- #1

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I ve got a question : is it possible to identify the center of a given cirle with only a compass?

Thanks for reading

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- #1

- 688

- 1

I ve got a question : is it possible to identify the center of a given cirle with only a compass?

Thanks for reading

- #2

- 406

- 8

No you need a ruler as well.I ve got a question : is it possible to identify the center of a given cirle with only a compass?

Pick a point A on the circle. Draw a circle with center A and diameter less than that of the given circle. Mark off the two points B and C where this new circle intersects the given one. Join B and C with the line BC.

Bisect BC. The midpoint is D. Draw a straight line through A and D and extend it until it meets the given circle again at E. AE is a diameter.

Repeat this process for a second point on the given circle. Where the two diameters meet is the center.

- #3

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But the problem is without a ruler ! It seems impossible. I have tried many times but failed.

- #4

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Instead of using a ruler fold the paper to make a line visible.

- #5

- 688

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Instead of using a ruler fold the paper to make a line visible.

Well, it seems like a trick ! Let's say the circle is on a table. May be we need to prove it impossible to do so.

- #6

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http://steiner.math.nthu.edu.tw/disk3/gc-03/13/center.html [Broken]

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- #7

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It's great !. Thank you Jeroen.

Anyway, how can we prove that friends?

Anyway, how can we prove that friends?

- #8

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The method works by drawing a circle, picking two points on it, then draw a series of circles based on where the existing circles.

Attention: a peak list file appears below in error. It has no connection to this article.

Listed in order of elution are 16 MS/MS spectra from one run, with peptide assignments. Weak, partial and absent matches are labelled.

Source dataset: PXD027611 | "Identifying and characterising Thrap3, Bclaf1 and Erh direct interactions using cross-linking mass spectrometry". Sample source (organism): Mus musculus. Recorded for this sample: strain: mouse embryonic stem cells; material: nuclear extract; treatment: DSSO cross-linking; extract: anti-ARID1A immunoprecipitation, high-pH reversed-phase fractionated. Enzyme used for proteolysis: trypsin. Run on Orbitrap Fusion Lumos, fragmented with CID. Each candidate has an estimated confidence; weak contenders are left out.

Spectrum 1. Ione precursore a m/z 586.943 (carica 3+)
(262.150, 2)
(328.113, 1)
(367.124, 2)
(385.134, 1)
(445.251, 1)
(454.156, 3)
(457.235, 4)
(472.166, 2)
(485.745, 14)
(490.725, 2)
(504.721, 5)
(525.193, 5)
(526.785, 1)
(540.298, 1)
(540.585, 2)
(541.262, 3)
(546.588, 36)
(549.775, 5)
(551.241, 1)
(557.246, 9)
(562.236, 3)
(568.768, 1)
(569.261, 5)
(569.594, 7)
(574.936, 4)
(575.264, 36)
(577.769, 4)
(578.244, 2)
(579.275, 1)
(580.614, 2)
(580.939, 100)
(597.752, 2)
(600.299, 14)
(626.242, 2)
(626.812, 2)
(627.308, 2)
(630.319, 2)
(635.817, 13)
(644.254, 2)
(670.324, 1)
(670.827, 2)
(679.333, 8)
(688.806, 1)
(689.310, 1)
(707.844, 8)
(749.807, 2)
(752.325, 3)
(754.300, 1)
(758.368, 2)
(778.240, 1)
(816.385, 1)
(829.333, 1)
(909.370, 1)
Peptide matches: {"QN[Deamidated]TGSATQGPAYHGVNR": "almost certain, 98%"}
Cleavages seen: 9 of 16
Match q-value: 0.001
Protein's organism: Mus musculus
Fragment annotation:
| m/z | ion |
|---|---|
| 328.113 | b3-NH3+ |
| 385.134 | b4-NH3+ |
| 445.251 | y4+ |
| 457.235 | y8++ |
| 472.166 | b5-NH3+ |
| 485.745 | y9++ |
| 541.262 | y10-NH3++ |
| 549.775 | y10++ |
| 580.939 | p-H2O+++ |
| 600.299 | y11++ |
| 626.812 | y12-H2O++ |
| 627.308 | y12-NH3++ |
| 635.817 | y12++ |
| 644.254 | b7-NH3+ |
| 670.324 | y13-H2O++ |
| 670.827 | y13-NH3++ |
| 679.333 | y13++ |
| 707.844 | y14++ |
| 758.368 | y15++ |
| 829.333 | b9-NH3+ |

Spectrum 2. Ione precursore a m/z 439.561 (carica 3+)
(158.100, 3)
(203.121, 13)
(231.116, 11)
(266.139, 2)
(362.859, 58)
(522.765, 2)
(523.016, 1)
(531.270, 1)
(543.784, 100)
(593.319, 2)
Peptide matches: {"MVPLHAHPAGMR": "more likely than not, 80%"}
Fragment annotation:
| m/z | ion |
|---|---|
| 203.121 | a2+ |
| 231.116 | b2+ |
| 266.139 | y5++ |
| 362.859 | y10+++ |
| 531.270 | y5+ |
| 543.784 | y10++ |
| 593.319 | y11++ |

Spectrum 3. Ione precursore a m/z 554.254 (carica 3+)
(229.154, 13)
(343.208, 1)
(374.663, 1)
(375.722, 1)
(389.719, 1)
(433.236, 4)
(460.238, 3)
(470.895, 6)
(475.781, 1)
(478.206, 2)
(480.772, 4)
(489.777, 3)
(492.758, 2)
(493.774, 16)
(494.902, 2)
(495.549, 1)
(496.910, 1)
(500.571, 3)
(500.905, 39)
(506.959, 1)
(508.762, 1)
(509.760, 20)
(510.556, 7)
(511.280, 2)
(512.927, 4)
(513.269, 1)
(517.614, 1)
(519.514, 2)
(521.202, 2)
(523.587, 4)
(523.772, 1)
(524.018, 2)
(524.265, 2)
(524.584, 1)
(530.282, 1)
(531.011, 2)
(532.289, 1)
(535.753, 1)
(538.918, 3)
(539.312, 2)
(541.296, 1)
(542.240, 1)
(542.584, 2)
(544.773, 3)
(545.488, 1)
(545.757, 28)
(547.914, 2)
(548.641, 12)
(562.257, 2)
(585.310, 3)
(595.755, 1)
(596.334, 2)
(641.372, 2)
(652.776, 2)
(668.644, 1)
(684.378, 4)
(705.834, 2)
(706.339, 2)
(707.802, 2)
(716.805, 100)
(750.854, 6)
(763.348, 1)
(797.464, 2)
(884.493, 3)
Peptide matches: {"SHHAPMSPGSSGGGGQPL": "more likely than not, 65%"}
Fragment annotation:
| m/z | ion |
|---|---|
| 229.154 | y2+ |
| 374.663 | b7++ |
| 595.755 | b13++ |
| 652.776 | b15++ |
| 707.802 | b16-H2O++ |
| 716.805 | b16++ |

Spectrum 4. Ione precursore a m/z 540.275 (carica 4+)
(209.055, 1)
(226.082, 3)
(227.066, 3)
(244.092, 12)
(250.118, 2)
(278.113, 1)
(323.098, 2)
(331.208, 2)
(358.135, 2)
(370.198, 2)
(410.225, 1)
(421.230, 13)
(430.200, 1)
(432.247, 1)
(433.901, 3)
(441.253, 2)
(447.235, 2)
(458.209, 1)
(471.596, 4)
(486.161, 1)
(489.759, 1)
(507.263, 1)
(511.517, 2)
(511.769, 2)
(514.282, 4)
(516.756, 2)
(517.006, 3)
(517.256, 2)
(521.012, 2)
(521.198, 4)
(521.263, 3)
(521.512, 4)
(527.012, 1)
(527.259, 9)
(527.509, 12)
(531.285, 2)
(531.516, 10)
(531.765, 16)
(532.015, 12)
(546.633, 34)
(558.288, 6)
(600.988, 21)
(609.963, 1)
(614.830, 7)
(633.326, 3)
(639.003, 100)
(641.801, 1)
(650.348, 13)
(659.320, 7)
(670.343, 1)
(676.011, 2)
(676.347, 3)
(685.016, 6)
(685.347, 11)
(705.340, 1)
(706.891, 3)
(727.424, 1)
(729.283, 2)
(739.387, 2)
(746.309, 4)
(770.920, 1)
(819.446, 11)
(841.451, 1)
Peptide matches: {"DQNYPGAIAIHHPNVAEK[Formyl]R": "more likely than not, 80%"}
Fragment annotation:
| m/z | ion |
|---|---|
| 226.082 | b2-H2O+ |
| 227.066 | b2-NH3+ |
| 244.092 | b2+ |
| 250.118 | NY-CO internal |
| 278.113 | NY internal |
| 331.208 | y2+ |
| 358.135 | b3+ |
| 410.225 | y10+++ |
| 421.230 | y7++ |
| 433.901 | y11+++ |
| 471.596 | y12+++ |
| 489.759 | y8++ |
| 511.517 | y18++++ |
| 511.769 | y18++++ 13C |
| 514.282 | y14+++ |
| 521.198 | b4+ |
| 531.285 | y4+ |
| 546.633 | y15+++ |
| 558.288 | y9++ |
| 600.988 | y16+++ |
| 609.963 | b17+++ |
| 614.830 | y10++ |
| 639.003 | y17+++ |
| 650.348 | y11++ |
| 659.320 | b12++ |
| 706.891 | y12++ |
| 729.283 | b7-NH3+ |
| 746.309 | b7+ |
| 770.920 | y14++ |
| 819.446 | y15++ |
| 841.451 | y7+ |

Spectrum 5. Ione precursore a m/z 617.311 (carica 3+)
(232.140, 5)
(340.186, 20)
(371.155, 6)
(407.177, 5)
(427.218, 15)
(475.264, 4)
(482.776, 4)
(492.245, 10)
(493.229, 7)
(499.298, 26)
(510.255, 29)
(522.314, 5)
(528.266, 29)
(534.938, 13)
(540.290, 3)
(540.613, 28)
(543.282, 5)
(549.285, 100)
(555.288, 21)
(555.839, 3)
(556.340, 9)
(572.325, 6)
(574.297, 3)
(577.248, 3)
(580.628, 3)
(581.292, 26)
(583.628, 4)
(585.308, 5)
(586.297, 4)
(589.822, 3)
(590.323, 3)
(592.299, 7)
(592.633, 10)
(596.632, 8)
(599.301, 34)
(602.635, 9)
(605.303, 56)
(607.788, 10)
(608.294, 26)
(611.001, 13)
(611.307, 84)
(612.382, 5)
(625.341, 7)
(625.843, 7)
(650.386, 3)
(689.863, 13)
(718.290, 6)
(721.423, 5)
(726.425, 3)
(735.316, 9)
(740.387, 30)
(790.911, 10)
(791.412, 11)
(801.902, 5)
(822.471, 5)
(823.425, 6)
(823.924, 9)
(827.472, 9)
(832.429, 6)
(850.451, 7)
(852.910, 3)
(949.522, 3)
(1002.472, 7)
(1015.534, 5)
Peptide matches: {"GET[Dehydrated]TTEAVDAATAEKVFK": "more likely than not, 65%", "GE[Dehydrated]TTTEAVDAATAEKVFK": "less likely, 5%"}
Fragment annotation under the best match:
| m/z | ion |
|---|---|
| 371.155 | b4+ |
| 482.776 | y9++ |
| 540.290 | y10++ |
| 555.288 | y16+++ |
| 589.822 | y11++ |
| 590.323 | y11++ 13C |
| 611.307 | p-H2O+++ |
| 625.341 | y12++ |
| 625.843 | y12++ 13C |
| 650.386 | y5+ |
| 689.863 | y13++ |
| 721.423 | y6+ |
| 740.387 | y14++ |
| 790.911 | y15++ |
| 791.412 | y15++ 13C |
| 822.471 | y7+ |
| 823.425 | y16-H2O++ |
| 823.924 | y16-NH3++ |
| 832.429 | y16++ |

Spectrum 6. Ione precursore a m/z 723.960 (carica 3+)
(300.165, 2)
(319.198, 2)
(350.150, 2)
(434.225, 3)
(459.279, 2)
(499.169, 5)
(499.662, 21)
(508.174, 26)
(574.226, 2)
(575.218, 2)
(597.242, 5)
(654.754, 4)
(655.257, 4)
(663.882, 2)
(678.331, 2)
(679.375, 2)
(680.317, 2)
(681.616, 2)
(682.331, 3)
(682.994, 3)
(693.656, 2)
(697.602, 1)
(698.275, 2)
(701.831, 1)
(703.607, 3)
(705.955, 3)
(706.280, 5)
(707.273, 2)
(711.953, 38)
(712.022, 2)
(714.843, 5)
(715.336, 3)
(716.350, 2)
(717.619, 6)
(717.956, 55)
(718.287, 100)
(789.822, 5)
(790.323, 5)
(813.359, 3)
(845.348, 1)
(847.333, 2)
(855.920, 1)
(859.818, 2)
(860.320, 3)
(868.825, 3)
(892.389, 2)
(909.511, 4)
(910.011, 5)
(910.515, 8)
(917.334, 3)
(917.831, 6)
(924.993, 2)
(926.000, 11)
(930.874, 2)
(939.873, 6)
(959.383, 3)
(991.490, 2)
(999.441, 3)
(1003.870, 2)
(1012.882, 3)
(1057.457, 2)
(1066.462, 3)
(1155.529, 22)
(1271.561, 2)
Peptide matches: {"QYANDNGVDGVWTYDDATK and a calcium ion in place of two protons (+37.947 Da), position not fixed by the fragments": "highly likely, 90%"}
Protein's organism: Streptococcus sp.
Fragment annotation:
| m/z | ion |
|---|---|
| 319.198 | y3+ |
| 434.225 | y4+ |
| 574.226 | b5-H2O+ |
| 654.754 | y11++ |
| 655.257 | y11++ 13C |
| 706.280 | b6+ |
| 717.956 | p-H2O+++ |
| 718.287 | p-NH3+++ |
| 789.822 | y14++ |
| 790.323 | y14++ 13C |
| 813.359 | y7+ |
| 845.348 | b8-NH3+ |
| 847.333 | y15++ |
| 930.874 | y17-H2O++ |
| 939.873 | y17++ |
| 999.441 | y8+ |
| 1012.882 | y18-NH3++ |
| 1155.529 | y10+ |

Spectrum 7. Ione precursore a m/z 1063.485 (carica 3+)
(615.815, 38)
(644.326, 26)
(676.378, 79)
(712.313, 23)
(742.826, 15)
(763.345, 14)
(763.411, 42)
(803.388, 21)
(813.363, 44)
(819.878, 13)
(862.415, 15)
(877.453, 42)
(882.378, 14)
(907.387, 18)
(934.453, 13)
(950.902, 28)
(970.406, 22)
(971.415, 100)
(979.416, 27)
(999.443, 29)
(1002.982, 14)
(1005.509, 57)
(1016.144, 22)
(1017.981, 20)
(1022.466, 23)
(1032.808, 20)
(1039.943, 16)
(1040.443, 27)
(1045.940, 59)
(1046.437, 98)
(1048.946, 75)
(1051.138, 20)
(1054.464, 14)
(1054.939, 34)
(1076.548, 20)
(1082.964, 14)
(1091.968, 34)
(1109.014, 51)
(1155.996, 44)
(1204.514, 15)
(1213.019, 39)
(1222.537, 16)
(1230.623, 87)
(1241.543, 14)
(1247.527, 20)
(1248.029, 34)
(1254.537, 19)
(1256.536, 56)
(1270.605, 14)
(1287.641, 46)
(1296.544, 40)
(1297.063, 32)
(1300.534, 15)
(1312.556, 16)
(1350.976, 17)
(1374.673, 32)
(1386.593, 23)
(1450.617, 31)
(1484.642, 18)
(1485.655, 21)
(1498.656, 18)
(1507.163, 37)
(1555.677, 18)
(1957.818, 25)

The final answer is the intersection of the last two circles.

All you need to do is write a big formula containing all these circles and resulting in the coordinates of the final intersection and then prove that "the_big_function(center_of_circle, radius_of_circle, point_1_on_circle, point_2_on_circle) = center_of_circle" is true for any input.

This would be a start:

The final answer is the intersection of the last two circles.

All you need to do is write a big formula containing all these circles and resulting in the coordinates of the final intersection and then prove that "the_big_function(center_of_circle, radius_of_circle, point_1_on_circle, point_2_on_circle) = center_of_circle" is true for any input.

This would be a start:

Code:

```
point
float x
float y
circle
point center
float radius
point intersect (circle ca, circle cb, point pn)
returns intersection between ca and cb that is not pn
float distance (point pa, point pb)
returns distance between points pa and pb
point pointoncircle (circle c, float angle)
returns a point on the circle going the given angle clockwise from the top
input:
circle c0
c0.center = variable
c0.radius = variable
float a1
a1 = variable
float a2
a2 = variable
output:
point pf
process:
point p1
p1 = pointoncircle(c0,a1)
point p2
p2 = pointoncircle(c0,a2)
circle c1
c1.center = p1
c1.radius = distance(p1,p2)
circle c2
c2.center = p2
c2.radius = distance(p1,p2)
circle c3
c3.center = intersect(c0,c1,p2)
c3.radius = distance(p1,p3)
circle c4
c4.center = intersect(c2,c3,p1)
c4.radius = distance(intersect(c2,c3,p1),p1)
circle c5
c5.center = intersect(c4,c3,p1)
c5.radius = distance(intersect(c4,c3,p1),p1)
circle c6
c6.center = intersect(c2,c4,p1)
c6.radius = distance(intersect(c2,c4,,p1),p1)
pf = intersect(c5,c6,p1)
```

Last edited:

- #9

Science Advisor

Homework Helper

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I may be wrong but I seem to remember a theorem that any construction that could be done with compasses and straight edge could be done with compasses alone. Of course "drawing a line" has to be interpreted as constructing two points on the line.

Check:

http://thesaurus.maths.org/mmkb/entry.html?action=entryById&id=4066 [Broken]

Check:

http://thesaurus.maths.org/mmkb/entry.html?action=entryById&id=4066 [Broken]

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